Business service firms, service space and the management of change

John R. Bryson*

*Corresponding author for this work

Research output: Contribution to journalArticlepeer-review

79 Citations (Scopus)


The growth of business service firms represents the latest stage in a continuing twentieth century process of technological and organizational restructuring of production and labour skills. It is associated with the rising information intensiveness of production and the development of an economy of signs. Business service activities located in service spaces drive innóva.tions both in production technology and in management systems. The co-presence of business service firms with their clients as well as other business service firms shapes the possibilities of trust between them. A detailed case study of the way in which large client firms utilize the services of independent business service companies is provided. This is followed by an examination of the relationship between small firms and business service expertise. A dual information economy may be developing in which large firms are able to search for specialist business service expertise irrespective of its location, while SMEs are tied into local providers of more generalist expertise.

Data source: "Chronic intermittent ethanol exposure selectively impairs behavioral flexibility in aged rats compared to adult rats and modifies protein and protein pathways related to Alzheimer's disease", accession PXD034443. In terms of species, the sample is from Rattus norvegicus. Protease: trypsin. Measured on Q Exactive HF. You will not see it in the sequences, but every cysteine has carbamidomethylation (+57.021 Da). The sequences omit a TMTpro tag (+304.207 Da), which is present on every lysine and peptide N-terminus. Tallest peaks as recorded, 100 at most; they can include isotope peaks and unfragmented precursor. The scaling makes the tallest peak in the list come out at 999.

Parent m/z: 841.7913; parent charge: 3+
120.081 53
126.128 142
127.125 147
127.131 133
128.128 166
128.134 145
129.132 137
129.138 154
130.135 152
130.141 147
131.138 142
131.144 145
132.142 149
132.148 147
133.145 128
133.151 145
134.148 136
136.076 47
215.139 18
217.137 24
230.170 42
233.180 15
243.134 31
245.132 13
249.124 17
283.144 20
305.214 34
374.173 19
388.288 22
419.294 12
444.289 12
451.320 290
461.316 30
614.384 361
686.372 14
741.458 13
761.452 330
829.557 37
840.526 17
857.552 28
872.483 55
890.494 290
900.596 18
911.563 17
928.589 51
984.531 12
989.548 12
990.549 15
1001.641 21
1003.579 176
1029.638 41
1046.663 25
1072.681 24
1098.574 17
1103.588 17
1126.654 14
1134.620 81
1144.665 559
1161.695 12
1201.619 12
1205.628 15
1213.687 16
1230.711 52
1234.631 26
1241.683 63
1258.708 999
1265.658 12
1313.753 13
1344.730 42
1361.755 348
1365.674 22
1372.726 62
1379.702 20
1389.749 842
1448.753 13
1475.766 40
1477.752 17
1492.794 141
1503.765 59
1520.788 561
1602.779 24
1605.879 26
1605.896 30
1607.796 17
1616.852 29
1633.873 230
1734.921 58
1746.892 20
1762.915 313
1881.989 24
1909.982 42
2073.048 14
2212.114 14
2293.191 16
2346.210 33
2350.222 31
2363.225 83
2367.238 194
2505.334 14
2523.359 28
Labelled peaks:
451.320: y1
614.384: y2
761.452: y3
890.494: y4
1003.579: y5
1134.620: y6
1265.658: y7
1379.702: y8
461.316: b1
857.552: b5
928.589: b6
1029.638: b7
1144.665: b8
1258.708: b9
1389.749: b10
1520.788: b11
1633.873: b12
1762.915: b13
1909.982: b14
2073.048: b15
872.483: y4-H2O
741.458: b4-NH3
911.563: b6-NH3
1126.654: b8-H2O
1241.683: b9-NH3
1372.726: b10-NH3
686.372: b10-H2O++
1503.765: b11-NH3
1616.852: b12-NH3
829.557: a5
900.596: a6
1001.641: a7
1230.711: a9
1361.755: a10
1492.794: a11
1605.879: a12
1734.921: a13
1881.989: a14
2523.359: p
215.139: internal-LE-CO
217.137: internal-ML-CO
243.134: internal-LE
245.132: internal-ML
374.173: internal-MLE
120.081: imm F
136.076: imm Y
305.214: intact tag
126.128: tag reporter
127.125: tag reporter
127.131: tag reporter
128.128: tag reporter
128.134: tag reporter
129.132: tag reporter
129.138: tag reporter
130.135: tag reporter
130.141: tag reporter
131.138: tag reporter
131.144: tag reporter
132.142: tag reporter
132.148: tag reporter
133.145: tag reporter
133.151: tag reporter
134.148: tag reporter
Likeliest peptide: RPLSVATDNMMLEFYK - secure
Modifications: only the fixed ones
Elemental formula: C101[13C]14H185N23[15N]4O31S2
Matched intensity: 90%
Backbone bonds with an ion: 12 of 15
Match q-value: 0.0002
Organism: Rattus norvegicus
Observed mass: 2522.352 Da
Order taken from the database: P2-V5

Original languageEnglish
Pages (from-to)93-112
Number of pages20
JournalEntrepreneurship and Regional Development
Issue number2
Publication statusPublished - 1 Jan 1997


  • Co-presence
  • Consultant-client relationship
  • Embedded knowledge
  • Keyword:business services
  • Management consultancy
  • Service space
  • Untraded interdependencies

ASJC Scopus subject areas

  • Business and International Management
  • Economics and Econometrics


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